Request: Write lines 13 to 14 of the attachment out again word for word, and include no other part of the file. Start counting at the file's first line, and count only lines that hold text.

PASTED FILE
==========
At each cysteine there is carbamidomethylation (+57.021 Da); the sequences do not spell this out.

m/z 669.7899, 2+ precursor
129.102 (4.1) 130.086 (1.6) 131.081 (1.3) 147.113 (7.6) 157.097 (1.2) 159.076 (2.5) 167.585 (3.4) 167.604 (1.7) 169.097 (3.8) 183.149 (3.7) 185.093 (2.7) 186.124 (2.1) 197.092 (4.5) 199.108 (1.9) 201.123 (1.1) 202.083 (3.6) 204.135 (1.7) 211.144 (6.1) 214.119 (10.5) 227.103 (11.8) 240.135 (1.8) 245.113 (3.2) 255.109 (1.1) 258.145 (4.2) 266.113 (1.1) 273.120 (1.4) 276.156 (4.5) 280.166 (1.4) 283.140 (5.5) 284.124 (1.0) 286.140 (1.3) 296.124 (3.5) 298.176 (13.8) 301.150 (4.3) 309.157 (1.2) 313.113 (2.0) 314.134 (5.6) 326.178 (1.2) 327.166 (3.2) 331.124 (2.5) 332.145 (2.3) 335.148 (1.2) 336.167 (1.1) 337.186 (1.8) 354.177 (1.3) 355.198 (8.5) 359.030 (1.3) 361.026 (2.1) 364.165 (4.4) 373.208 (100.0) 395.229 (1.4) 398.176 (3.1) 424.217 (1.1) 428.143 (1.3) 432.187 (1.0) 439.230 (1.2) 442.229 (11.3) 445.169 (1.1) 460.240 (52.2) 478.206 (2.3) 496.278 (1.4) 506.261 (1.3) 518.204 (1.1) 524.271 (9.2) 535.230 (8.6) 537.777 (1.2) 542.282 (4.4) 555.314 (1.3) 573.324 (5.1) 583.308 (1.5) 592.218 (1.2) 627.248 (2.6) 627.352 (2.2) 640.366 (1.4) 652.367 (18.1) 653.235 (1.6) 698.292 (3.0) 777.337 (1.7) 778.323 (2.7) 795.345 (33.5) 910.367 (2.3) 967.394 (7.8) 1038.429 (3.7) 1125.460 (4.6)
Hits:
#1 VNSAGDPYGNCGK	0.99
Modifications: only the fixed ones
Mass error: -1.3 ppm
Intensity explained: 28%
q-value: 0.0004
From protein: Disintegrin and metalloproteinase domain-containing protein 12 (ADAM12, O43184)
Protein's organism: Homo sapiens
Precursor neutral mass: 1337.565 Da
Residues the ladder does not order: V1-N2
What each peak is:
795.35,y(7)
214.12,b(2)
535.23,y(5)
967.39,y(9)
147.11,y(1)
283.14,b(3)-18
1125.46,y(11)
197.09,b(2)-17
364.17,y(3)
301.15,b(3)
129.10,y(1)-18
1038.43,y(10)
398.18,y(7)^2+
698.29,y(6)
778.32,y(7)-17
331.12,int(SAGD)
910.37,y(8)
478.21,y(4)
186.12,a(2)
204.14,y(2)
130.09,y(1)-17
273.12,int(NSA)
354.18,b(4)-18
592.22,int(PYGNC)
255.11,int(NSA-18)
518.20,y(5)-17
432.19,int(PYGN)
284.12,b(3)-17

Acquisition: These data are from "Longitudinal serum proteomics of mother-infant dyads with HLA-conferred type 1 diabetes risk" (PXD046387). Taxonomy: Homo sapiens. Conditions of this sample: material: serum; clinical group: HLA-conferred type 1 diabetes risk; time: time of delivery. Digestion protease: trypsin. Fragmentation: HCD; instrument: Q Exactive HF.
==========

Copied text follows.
Residues the ladder does not order: V1-N2
What each peak is: